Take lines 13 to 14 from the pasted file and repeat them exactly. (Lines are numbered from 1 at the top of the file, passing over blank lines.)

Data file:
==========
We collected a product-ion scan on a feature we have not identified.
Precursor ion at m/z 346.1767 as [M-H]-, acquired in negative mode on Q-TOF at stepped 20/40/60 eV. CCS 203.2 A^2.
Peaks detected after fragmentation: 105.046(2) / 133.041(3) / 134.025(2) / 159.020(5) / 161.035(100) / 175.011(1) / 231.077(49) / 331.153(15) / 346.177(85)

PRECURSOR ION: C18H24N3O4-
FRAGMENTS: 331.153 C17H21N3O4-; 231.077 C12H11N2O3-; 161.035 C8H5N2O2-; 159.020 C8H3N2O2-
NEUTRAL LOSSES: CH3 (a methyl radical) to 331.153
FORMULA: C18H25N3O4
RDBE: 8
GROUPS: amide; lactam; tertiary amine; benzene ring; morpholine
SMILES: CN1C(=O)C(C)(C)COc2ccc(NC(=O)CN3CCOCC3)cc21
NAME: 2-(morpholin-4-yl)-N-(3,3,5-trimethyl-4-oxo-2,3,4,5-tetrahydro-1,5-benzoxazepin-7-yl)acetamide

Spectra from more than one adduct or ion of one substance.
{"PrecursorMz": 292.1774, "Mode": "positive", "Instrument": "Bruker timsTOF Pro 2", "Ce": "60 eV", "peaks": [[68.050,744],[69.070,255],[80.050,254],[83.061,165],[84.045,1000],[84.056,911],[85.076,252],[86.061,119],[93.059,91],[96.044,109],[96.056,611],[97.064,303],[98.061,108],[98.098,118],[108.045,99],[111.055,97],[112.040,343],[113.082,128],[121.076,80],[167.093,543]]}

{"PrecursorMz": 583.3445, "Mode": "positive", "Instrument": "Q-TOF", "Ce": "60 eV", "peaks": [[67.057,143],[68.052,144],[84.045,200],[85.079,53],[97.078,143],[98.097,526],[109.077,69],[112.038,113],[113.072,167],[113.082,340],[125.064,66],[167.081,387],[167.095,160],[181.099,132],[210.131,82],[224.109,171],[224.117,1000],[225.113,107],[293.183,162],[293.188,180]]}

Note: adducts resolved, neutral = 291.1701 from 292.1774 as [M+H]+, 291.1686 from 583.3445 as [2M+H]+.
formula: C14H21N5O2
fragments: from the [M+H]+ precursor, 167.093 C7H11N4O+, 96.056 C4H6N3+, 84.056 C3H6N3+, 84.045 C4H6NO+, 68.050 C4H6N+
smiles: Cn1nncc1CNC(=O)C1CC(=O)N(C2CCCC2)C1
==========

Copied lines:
{"PrecursorMz": 292.1774, "Mode": "positive", "Instrument": "Bruker timsTOF Pro 2", "Ce": "60 eV", "peaks": [[68.050,744],[69.070,255],[80.050,254],[83.061,165],[84.045,1000],[84.056,911],[85.076,252],[86.061,119],[93.059,91],[96.044,109],[96.056,611],[97.064,303],[98.061,108],[98.098,118],[108.045,99],[111.055,97],[112.040,343],[113.082,128],[121.076,80],[167.093,543]]}

{"PrecursorMz": 583.3445, "Mode": "positive", "Instrument": "Q-TOF", "Ce": "60 eV", "peaks": [[67.057,143],[68.052,144],[84.045,200],[85.079,53],[97.078,143],[98.097,526],[109.077,69],[112.038,113],[113.072,167],[113.082,340],[125.064,66],[167.081,387],[167.095,160],[181.099,132],[210.131,82],[224.109,171],[224.117,1000],[225.113,107],[293.183,162],[293.188,180]]}